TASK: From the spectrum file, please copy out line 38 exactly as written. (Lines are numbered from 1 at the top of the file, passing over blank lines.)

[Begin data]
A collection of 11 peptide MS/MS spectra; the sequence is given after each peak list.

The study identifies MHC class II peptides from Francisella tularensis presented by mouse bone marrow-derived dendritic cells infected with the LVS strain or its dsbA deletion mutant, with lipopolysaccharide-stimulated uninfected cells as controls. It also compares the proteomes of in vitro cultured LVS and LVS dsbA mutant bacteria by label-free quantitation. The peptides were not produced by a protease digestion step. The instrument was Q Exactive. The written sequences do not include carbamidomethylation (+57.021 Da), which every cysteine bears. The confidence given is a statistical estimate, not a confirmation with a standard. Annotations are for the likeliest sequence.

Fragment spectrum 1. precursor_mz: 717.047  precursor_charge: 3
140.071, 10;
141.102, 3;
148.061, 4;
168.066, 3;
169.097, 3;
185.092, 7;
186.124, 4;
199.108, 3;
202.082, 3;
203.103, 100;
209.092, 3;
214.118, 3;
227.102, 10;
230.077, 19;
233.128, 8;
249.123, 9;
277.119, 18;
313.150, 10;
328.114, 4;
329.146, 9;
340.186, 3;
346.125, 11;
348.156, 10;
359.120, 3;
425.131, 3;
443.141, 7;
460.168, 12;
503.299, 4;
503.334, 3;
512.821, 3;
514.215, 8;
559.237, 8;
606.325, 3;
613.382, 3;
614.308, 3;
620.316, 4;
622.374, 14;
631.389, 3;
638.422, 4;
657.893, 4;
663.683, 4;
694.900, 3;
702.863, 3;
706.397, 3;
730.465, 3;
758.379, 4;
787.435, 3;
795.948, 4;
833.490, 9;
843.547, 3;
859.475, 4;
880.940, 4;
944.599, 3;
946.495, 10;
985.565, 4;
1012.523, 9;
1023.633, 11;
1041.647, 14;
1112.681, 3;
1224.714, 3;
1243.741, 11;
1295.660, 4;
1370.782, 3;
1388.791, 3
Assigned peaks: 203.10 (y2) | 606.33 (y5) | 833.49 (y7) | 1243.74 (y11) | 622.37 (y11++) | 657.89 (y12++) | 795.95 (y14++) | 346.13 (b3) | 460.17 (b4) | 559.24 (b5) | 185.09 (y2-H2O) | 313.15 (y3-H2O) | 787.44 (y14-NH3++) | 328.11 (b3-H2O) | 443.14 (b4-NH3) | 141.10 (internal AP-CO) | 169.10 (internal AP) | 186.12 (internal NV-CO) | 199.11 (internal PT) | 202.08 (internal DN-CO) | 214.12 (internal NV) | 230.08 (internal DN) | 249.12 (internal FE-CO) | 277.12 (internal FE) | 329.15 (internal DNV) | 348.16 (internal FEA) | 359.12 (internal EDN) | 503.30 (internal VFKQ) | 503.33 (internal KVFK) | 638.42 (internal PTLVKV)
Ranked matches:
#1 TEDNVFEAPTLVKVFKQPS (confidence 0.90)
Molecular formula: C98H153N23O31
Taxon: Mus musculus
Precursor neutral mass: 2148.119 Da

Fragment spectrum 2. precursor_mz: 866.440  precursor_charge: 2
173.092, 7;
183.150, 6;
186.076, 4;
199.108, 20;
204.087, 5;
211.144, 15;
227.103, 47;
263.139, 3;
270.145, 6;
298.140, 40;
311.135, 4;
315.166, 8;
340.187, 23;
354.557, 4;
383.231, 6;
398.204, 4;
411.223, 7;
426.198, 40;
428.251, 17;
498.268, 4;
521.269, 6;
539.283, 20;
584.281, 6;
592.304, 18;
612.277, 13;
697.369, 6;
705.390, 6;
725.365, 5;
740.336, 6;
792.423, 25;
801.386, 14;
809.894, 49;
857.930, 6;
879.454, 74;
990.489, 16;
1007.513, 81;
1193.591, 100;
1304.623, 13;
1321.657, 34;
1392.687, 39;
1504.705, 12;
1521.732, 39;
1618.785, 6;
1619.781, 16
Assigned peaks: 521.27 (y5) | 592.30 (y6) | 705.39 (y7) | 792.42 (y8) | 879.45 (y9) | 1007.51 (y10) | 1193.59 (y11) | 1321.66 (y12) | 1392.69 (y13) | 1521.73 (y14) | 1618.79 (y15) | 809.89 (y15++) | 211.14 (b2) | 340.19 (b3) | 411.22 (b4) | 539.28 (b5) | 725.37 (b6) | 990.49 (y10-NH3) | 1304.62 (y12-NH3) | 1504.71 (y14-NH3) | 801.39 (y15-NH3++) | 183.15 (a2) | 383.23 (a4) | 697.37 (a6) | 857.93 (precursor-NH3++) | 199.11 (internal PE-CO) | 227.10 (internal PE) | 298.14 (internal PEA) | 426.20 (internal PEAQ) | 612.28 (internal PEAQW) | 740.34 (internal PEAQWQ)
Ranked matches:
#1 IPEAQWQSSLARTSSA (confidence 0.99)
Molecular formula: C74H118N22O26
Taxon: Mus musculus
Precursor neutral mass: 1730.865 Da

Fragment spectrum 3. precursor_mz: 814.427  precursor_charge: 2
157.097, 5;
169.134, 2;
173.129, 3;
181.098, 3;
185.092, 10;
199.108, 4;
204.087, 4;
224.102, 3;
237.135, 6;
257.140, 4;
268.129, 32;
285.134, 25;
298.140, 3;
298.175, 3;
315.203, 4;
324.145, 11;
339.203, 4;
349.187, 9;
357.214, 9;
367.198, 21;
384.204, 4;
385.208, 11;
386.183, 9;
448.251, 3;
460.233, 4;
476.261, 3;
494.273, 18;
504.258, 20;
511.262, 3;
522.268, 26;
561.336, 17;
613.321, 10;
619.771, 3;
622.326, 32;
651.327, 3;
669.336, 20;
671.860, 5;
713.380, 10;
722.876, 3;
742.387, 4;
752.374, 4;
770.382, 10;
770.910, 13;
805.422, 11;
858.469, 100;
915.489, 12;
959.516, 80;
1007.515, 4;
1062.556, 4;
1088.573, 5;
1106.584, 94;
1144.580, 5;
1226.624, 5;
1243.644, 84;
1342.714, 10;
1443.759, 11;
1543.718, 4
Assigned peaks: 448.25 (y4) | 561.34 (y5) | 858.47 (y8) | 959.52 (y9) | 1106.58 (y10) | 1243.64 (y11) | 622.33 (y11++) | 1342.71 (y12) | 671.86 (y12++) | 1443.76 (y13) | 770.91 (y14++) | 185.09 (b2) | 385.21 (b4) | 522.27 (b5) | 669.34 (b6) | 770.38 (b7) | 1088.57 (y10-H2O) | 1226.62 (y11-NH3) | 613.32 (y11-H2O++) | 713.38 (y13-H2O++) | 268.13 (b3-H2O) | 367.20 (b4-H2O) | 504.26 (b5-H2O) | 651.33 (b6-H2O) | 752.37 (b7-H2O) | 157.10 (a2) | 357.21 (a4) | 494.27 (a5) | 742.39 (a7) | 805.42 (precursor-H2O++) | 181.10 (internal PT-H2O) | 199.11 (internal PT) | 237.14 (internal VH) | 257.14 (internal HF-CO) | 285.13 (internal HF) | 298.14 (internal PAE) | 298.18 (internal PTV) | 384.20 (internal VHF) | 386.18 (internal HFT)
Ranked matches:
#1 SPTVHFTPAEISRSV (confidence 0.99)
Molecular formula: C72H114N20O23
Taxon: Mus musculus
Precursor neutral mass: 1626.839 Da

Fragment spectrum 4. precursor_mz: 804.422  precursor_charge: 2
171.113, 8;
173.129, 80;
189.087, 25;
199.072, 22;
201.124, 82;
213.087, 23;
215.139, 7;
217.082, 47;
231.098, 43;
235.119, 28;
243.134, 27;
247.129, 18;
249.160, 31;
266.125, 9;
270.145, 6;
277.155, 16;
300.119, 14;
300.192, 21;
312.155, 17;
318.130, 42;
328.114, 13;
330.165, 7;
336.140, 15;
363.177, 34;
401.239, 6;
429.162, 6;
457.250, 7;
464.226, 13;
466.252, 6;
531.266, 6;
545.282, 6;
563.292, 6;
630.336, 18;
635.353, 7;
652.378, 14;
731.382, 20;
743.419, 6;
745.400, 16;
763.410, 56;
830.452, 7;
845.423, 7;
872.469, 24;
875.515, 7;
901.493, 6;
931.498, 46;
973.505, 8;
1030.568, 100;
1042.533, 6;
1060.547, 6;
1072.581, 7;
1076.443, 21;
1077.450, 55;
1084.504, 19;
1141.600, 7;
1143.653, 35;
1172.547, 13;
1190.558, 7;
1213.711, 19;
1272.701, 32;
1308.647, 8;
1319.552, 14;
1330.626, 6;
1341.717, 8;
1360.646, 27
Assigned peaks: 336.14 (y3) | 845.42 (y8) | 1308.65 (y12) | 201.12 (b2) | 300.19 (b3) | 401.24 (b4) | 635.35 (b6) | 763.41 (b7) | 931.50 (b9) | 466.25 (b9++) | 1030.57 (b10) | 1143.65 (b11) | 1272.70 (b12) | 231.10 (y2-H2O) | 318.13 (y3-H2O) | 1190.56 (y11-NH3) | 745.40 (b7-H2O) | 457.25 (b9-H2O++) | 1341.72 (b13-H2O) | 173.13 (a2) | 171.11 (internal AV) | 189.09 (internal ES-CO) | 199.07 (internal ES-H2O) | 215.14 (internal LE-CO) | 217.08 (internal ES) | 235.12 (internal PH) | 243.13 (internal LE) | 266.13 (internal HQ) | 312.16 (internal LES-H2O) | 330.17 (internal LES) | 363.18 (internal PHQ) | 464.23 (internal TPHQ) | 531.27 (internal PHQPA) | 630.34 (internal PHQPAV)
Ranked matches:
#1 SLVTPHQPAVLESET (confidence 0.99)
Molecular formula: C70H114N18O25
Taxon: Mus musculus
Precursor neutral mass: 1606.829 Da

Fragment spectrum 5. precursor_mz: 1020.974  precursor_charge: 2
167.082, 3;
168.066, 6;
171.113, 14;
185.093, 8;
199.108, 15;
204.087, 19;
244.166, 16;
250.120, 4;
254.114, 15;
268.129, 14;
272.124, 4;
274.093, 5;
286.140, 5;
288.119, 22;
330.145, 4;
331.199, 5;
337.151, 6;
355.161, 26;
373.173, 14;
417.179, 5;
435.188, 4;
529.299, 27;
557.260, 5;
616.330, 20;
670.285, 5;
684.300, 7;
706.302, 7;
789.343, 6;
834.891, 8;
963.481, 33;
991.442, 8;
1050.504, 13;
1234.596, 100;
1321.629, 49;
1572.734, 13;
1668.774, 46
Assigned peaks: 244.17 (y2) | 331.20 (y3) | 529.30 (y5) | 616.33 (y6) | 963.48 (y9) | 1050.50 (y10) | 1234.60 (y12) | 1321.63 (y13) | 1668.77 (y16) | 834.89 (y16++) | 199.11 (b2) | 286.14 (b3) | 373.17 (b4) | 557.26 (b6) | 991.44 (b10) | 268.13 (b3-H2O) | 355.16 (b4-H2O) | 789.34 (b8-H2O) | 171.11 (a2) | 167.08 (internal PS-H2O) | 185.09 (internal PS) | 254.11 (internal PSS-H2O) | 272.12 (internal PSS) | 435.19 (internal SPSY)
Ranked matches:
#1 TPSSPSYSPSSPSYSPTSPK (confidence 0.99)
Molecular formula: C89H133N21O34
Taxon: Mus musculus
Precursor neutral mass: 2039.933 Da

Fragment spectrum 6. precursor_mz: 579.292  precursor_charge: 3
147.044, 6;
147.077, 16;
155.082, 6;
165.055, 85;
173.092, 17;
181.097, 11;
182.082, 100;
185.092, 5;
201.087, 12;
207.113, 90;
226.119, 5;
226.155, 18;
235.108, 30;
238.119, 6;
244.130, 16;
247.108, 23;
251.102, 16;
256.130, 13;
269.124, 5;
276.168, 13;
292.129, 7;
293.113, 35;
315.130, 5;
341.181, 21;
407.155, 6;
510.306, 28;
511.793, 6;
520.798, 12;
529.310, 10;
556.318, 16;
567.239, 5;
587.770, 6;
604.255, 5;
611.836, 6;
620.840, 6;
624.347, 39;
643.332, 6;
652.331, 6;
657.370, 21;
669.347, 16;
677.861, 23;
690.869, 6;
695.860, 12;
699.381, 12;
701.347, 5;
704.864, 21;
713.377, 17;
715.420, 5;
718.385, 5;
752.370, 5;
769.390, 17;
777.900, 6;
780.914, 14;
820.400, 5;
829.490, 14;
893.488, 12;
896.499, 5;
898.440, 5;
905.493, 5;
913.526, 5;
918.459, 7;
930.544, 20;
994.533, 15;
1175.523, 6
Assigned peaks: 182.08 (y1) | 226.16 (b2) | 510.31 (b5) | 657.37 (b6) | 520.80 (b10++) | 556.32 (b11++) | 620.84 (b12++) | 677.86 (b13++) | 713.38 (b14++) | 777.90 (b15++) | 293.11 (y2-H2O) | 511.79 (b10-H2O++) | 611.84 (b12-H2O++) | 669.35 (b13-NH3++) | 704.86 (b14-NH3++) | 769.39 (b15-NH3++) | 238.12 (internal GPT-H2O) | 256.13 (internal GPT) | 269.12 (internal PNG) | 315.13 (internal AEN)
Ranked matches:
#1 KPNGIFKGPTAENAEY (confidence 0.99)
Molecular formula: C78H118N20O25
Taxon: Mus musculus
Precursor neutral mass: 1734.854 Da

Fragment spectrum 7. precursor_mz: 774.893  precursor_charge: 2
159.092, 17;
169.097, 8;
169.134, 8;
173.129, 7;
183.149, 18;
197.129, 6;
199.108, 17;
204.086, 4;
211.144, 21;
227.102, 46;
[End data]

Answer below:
614.308, 3;